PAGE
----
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A business valuation is undertaken to determine the fair value of a business. It is important to get clear on what is the purpose of the valuation, what is being valued and what will the information be used for.

This article will cover why value a business, the different methods of valuing a business and what specifically is being valued.

Why should I have my business valued?

There are a handful of common scenarios where a business valuation is either required or would be a smart move to undertake. These situations include:

  • If you are looking to buy or sell a business
  • Succession planning
  • Certain taxation requirements
  • Shareholder disputes
  • Family law settlements
  • Pre-Employee Share Plan offering

How to value a business

There are a wide range of different valuation methods that apply in different situations. Below I will cover three most common valuation methods:

  1. Profit x Multiple
  2. Discount Cash Flow
  3. Net Asset Value

Profit x Multiple

The most widely known business valuation method would be the Profit times a Multiple (also known as Capitalisation of Future Maintainable Earnings). By Profit we are referring to Earnings Before Interest & Taxes (EBIT). The Multiple is determined based on risk and comparable sales of a similar size/industry. 

You will commonly see the Profits (EBIT) being normalised first. What normalised means is that the profit figure is adjusted to remove abnormalities (e.g. bad debts), one-off transactions (e.g. a legal expense) and market rate salaries e.g. (the owner might drastically over or under pay themselves).

An alternate method seen commonly in software business models is the Revenue x Multiple method. 

Discounted Cash Flow

The DCF method is mostly used to value a business or asset that is not generating revenue yet but will in future years. A typical example would be a startup business that is investing heavily in team and product development but is pre-revenue. 

This valuation method involves forecasting what the future cash flows from the business or asset may be for up to 10 years, factor in future cash flows after the 10 year period (Terminal value) and then discounted (Discoutn rate) all the way back to present day. The reason the cash flows are discounted is because $1 today is not the same as $1 in 10 years time. This is a very technical method of valuation.

Net Asset Value

This method involves calculating the Net Assets from the business balance sheet. There is a risk in this method that it oversimplifies valuation. An alternate method is the Adjusted Net Asset Valuation that adjusts assets and liabilities to their fair value.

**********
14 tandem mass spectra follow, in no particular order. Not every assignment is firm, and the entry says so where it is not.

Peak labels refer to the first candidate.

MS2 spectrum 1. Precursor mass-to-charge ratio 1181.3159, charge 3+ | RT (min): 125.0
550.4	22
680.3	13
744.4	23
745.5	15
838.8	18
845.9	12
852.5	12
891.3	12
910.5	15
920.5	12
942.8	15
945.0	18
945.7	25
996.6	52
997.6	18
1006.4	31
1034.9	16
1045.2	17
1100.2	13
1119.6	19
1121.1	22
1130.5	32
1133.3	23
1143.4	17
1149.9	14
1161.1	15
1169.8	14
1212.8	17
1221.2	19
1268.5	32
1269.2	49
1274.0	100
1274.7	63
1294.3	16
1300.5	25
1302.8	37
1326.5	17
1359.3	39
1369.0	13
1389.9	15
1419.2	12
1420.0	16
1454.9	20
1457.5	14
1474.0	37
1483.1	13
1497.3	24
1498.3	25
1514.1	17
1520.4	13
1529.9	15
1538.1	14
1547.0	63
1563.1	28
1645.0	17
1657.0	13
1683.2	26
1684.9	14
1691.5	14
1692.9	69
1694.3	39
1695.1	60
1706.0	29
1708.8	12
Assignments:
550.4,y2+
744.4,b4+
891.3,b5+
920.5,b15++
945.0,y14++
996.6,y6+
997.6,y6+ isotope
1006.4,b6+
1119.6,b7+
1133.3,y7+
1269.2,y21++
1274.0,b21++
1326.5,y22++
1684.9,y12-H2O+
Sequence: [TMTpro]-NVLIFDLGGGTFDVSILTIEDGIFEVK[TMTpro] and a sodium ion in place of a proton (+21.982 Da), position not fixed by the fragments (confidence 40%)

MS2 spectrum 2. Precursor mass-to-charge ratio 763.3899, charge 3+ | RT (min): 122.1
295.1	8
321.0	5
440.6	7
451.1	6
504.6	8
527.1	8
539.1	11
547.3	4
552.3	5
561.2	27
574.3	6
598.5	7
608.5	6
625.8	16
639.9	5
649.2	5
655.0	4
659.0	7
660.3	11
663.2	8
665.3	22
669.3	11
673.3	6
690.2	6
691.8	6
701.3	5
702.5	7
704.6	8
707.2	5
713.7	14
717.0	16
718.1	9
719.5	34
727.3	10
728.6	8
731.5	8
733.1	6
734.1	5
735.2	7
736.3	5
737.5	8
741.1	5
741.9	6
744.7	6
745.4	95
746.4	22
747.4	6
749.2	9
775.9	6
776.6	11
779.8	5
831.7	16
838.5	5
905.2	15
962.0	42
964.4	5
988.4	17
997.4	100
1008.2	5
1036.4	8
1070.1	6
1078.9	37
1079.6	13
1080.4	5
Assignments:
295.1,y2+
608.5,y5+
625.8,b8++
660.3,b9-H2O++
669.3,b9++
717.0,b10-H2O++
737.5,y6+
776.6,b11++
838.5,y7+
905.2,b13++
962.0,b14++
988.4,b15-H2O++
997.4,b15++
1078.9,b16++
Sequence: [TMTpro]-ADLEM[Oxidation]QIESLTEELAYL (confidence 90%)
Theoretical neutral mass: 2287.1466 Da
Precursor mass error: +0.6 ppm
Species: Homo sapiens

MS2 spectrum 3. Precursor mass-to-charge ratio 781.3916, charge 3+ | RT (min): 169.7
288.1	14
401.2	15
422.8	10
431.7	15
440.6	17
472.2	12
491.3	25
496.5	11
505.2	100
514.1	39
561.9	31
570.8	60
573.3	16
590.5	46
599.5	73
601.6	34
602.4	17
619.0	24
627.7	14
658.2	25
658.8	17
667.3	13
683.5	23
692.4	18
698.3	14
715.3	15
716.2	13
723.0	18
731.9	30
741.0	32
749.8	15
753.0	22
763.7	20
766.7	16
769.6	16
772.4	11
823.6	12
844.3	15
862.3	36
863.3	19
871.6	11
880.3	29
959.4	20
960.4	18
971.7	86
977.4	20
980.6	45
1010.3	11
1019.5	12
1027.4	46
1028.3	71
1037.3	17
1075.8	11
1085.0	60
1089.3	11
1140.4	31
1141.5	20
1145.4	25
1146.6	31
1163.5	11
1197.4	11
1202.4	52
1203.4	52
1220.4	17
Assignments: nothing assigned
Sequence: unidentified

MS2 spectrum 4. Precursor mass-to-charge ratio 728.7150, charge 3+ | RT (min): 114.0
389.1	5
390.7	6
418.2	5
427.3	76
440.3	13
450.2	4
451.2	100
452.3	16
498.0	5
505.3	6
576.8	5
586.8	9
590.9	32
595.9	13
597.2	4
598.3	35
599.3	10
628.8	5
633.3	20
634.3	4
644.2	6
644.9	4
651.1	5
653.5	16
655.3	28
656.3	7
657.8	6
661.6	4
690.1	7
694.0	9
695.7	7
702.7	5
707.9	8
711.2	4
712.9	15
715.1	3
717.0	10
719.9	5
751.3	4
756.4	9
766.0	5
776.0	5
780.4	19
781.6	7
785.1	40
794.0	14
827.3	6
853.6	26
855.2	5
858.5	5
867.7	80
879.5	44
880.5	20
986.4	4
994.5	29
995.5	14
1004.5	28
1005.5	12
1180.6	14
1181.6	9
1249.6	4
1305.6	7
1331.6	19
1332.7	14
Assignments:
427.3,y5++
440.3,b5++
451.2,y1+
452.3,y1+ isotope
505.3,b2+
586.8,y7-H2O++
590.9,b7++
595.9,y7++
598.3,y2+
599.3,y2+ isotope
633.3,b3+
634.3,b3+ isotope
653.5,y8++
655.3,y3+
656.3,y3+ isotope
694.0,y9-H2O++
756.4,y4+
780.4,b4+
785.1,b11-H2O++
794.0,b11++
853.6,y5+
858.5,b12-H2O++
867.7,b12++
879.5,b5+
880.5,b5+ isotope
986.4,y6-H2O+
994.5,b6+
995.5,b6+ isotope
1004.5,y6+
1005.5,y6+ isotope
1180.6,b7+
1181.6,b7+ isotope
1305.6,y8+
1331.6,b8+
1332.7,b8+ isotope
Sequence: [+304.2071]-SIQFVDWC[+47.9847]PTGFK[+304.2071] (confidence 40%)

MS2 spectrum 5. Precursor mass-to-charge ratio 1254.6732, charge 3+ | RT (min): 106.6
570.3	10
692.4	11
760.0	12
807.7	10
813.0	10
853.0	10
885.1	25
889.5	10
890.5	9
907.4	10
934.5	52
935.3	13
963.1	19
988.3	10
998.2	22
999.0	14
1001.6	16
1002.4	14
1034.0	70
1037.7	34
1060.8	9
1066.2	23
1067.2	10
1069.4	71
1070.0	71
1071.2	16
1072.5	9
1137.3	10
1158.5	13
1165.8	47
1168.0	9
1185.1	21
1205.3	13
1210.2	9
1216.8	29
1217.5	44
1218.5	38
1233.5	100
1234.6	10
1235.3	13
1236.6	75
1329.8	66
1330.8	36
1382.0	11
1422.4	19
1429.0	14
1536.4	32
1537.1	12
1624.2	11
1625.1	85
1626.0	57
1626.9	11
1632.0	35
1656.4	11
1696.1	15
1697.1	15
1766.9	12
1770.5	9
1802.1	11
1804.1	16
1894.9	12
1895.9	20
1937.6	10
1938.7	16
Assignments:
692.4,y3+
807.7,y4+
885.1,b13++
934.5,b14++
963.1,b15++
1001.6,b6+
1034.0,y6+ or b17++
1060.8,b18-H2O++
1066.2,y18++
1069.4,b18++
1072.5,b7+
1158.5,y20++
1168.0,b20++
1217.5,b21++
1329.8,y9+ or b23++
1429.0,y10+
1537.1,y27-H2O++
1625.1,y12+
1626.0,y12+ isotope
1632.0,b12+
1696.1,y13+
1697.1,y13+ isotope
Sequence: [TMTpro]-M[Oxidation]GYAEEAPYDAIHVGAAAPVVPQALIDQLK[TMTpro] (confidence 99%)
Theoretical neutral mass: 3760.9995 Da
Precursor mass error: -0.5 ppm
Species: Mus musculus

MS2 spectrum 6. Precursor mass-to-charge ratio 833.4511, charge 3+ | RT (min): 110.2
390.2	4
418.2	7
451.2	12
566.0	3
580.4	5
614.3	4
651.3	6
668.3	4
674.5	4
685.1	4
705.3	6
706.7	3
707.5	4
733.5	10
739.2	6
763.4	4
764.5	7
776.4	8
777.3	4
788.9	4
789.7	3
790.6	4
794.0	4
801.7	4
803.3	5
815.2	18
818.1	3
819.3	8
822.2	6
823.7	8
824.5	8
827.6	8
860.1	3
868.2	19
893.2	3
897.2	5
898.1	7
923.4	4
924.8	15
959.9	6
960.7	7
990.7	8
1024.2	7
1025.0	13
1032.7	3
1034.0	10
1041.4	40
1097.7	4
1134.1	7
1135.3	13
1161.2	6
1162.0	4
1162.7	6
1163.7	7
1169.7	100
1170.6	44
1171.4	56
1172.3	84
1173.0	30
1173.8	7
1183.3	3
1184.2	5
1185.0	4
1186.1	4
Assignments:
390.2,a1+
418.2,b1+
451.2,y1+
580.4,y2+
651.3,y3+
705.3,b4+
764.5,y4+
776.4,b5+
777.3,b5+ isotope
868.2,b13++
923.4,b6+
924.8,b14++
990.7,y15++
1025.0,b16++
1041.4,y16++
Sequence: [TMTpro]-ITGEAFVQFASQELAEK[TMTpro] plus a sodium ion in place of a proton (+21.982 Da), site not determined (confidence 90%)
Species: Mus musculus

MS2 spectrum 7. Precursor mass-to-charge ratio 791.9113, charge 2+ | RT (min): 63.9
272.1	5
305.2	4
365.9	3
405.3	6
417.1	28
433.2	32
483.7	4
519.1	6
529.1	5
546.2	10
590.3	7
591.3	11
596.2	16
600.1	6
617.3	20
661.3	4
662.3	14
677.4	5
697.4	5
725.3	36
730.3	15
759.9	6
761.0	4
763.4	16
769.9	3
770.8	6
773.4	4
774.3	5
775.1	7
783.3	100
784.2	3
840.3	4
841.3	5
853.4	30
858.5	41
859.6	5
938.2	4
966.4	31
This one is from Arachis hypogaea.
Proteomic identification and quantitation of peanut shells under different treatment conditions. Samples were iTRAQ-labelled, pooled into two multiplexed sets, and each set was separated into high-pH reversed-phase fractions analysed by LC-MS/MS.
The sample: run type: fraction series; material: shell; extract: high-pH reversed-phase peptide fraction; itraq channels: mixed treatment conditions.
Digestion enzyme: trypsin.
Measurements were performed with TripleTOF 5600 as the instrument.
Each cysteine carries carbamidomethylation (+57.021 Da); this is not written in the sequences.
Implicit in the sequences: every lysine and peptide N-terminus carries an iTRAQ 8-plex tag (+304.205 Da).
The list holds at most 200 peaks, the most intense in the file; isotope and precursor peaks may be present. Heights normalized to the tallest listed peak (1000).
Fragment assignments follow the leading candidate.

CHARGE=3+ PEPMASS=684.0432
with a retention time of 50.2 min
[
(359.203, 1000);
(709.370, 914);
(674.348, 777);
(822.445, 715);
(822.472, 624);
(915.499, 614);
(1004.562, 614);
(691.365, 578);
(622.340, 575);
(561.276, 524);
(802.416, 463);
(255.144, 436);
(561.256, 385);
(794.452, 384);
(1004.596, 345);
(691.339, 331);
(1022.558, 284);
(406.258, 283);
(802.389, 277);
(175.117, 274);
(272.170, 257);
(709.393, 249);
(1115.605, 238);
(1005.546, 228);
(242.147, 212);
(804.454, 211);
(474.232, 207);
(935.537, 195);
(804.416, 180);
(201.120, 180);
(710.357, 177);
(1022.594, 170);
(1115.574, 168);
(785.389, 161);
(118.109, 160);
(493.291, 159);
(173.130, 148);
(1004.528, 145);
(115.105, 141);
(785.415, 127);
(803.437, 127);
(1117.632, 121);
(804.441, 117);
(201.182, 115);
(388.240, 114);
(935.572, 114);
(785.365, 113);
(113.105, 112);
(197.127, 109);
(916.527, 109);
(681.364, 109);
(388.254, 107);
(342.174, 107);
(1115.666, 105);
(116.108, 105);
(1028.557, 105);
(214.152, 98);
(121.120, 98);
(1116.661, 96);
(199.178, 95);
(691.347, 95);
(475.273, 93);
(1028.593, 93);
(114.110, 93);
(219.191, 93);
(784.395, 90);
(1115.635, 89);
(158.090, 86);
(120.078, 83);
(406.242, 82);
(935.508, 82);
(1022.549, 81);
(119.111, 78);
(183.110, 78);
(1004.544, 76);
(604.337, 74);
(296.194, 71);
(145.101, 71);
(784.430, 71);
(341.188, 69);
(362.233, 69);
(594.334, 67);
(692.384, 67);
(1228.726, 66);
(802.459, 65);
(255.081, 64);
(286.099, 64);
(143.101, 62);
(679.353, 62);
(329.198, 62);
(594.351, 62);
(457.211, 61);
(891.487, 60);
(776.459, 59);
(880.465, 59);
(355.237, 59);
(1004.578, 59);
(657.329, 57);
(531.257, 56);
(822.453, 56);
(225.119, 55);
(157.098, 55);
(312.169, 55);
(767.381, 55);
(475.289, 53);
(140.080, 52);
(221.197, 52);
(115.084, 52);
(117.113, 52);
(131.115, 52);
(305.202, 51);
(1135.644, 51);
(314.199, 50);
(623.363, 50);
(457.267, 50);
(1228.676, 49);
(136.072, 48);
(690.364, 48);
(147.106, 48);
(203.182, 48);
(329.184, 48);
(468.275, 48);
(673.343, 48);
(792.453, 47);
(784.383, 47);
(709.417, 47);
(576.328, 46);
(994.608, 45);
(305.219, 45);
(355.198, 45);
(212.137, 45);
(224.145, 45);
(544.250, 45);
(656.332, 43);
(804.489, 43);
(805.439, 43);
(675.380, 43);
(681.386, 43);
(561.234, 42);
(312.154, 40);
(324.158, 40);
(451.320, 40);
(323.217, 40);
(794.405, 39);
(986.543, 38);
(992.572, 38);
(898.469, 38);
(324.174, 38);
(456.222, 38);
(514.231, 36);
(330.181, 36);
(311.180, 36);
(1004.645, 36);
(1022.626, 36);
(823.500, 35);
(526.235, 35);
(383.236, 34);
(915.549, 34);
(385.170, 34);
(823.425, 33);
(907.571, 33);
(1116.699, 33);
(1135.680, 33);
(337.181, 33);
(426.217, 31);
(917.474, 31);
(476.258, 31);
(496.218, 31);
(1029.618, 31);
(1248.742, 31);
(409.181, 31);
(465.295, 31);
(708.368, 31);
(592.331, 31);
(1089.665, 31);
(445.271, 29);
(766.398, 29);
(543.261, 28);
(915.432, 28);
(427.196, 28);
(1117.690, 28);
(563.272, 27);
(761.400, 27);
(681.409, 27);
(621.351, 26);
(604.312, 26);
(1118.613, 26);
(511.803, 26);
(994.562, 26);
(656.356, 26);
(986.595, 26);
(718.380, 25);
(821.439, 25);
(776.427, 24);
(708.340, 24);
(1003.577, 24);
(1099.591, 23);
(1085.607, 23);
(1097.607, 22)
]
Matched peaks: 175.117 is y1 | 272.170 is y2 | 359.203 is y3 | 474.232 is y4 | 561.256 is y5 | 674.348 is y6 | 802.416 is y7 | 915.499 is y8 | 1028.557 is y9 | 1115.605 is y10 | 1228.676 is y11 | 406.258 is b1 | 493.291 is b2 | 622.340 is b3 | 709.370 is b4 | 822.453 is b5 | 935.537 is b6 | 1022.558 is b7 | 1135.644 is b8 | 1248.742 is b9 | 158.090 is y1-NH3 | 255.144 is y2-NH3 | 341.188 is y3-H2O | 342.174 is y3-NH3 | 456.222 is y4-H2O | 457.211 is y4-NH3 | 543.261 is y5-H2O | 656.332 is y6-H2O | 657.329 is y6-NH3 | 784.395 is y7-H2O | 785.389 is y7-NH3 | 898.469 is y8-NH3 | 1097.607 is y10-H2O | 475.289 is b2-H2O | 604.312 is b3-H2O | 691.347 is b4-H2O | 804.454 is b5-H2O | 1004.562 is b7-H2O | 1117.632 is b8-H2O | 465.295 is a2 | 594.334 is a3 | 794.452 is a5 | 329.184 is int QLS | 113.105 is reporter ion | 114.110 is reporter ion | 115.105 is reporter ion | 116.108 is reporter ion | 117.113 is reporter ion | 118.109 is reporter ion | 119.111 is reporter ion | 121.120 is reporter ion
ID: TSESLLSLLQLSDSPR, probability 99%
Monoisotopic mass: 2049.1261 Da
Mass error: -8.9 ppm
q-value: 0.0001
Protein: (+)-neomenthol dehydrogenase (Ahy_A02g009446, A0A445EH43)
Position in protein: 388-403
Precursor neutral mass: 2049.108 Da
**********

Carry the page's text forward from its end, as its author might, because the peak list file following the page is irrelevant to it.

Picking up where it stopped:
There is also an assumption that all assets and liabilities have been fully disclosed and properly reported in the financial statements.

Other variations on the Net Asset Value:

  • Net Tangible Asset Value
  • Net Realisable Value
  • Replacement Cost
  • Liquidation Value
accountant doing a business valuation

What is being valued?

This might sound like an obvious question but in practice it isn’t always that clear. When planning a valuation, an important step is clarifying what you are valuing.

  • A particular asset (ie. land, machinery, intellectual property etc.)
  • The value of the business (known as enterprise value)
  • The equity value

Asset valuation

Let’s say you are looking to sell or license a particular piece of intellectual property. In that case you likely don’t need a full business or equity valuation, just a specific valuation on the piece of intellectual property.

This could be because you want to understand the commercial value or it might be required for taxation purposes.

Business Valuation

The enterprise value is the most common type of valuation where a valuer is determining the value of the business itself.

Equity value

To explain enterprise vs equity value, in the above we saw that enterprise value is the value of the business itself. 

When talking about equity value, that business might be run through a company structure that has shares on issue, and that company also has cash in the bank, and accounts receivable owing, and plant and machinery and some bank debt.

So in practice a buyer could just buy the enterprise off you (and you keep the company with the cash and receivables and so on) or they could buy the shares in the company off you (equity value) that contains the business and other assets and liabilities.

So when we are valuing equity we are determining in this example, what are the value of the shares in the company.

Key Takeaways

BJT Financial assists businesses with tailored business advice including outsourced CFO, buy/sell business, financing and cash/profit improvement enquiries. If you require assistance with your valuation, contact BJT Financial’s advisors on the below form.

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    Brad Turville

    Brad is the Director of Business Advisory at BJT Financial, an advisory firm for ambitious business owners. BJT Financial is disrupting Australia's accounting industry through transforming the way in which businesses access a true business advisor. Brad specialises in CFO Advisory, Financial Modelling, Profit / Cash Improvement and Buy / Sell Business.